Jan 20, 2014

So, Preacher, What’s Your Thing?

I recently listened to an audio recording of Sinclair Ferguson addressing the topic of “Preaching Christ in All the Scriptures.”

In the following excerpt he explains why he chose to address this particular topic. What he says raises a really important question: What is the one thing you want to be known for as a preacher? Or perhaps even more hard hitting, What (in reality) are you known for?

The issue of preaching Christ has (for me at least) has become a matter of increasing concern. And I say that for a number of reasons.

If Alistair [Begg] were already here, I’d probably ask him to tell us the story, but I remember him telling me on one occasion that very shortly after he came to United States he was playing golf with somebody, just one other minister, they were there, locked together for eight hours in a golf buggy, and at one point this man turned to him and said to him, “So, Alistair, what’s your thing?”

“What’s your thing?” And the implication was–I mean, Alistair thought, they never told me before I came to the United States if I was going to be a minister of the gospel here–that I needed a “thing.”  You know, something that was distinctive.

But to me it is a very striking thing the extent to which that is true. That if you’re going to be a model minister in these days people expect that you will have your thing. You will have your special emphasis.

And if you think about the people who are held before us, the people who are interviewed in the preaching magazines that you either get free or perhaps subscribe to. The models that are held up to us of ministry, there is usually something distinctive about their ministry.

It would be an interesting exercise . . . if we just went round the tables, and those of you who are married, I asked your wife, “What is the distinctive thing about your husband’s preaching ministry?” Or your associates–“What is the distinctive thing about your ministry?”

Now the thing that concerns me (and this is just an arrow shot at a venture from a relatively little exposure to the entirety of North American evangelicalism) but my concern is—that one might hear all too infrequently on these occasions—“His thing is to preach only Jesus Christ and him crucified.”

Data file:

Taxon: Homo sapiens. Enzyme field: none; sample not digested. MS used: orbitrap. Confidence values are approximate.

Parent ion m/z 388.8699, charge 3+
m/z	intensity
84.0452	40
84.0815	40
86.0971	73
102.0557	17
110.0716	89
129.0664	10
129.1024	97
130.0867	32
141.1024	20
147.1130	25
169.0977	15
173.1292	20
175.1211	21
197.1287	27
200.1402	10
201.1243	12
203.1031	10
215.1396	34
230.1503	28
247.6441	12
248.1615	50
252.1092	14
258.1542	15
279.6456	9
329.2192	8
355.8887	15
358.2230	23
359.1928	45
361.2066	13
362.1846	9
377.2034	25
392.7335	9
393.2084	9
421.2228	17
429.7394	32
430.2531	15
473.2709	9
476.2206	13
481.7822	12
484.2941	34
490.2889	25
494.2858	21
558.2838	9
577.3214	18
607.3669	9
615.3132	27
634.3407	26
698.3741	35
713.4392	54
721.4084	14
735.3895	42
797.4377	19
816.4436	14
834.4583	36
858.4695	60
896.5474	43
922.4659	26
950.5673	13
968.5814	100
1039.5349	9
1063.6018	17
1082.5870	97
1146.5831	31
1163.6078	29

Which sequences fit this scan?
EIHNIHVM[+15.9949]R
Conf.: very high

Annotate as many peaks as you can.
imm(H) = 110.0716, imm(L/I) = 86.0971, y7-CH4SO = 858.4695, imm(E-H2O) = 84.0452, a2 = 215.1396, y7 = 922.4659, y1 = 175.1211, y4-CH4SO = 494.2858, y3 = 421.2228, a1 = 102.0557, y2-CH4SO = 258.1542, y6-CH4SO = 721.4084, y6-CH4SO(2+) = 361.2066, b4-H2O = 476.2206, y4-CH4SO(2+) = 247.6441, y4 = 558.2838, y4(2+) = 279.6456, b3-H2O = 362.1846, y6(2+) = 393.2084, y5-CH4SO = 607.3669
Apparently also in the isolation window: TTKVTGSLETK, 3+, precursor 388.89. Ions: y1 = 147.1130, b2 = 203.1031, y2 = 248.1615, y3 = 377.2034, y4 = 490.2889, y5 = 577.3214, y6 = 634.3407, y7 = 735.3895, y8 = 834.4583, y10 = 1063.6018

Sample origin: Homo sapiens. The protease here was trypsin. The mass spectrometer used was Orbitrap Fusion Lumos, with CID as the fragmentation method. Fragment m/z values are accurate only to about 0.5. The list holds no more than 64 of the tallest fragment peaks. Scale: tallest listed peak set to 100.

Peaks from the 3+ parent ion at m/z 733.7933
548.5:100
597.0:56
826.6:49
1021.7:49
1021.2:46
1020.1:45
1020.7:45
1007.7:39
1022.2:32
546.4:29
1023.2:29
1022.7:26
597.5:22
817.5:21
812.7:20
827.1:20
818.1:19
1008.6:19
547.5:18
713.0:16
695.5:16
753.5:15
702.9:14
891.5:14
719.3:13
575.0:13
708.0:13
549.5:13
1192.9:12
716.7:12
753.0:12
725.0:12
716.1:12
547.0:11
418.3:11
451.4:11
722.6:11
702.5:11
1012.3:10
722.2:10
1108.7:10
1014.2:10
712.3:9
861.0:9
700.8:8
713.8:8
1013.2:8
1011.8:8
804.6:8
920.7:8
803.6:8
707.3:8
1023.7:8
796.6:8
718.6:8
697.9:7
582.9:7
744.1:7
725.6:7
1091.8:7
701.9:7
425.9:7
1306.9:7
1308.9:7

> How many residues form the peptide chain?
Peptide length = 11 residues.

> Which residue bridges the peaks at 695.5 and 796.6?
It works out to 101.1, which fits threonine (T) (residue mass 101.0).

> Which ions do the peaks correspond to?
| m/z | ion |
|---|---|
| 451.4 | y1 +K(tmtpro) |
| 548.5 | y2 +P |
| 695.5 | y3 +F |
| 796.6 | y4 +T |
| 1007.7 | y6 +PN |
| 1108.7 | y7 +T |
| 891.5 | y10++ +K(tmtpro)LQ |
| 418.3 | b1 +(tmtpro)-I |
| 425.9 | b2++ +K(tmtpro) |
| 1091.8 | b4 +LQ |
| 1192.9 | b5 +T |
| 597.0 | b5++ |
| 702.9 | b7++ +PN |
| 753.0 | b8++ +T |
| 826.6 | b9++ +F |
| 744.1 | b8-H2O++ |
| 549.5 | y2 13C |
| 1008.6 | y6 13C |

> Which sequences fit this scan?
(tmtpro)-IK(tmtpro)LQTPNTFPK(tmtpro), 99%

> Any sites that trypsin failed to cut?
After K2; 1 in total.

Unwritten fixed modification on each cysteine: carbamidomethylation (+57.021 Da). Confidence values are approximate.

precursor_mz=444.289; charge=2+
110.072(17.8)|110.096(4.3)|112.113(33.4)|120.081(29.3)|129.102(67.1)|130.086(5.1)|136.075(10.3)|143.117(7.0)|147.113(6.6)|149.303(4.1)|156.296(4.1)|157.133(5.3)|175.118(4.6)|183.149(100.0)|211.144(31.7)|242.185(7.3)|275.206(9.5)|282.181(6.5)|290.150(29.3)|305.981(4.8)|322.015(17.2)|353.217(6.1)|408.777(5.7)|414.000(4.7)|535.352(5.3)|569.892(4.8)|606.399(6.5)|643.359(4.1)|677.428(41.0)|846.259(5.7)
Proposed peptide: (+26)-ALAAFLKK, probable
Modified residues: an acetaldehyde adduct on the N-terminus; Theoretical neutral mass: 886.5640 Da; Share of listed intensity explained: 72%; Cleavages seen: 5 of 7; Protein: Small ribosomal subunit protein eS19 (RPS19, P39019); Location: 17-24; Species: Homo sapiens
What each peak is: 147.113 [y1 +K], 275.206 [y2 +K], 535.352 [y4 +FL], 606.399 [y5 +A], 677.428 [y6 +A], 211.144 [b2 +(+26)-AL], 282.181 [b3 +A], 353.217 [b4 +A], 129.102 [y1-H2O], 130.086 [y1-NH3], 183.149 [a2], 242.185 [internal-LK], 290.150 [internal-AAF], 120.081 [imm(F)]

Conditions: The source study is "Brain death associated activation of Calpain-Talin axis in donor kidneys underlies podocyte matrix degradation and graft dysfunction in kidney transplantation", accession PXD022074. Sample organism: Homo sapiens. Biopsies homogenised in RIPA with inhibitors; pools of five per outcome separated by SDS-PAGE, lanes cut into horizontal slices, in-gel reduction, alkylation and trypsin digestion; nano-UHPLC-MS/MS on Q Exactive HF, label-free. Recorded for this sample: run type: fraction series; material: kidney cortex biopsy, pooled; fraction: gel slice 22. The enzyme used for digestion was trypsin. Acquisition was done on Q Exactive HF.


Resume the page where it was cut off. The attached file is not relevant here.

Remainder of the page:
And actually if you think of the dominant models of ministry in our time—just flash a few names through your mind of people who perhaps you greatly admire and respect, and I say this very conscious of the fact—that God gives particular individuals particular burdens. Granted that God gives particular individuals particular burdens–Peter’s burden and Paul’s burden were different. Isaiah’s burden…or Ezekiel’s burden were different. Granted that, and the patterns of their ministries were different. I don’t think Isaiah could have been lying on his side anymore than he would have flown in the air. He just wasn’t a lie-on-your-side kind of individual. Different burdens.

But to me the great question is, no matter what the particularity of my burden may be, often that is related to the context of my regeneration and conversion and the location of my ministry, it ought to be possible to say of every gospel minister, and especially those gospel ministers we most admire, the thing that is manifestly, absolutely at the core and center of this ministry, that makes it apostolic, is that you can never sitting under that ministry, you can never escape from the centrality of Jesus Christ.

And I say that’s a concern to me, because I am not convinced that that would universally be said. And I think it’s worth us asking ourselves whether we suspect that it would be said of our ministry. “The thing about him in his ministry (now I recognize he has a special burden, and he’s got unusual gifts in this area,” but over the piece [?] you sit under that ministry, and the thing that you will be persuaded to say is, “This ministry is Christ-centered, Christ-dominated, and Christ-full.” And if anything else (and this might well be the secret) this minister is Christ-intoxicated. (personal transcription; formatting and emphasis added)

So, preacher, what’s your thing?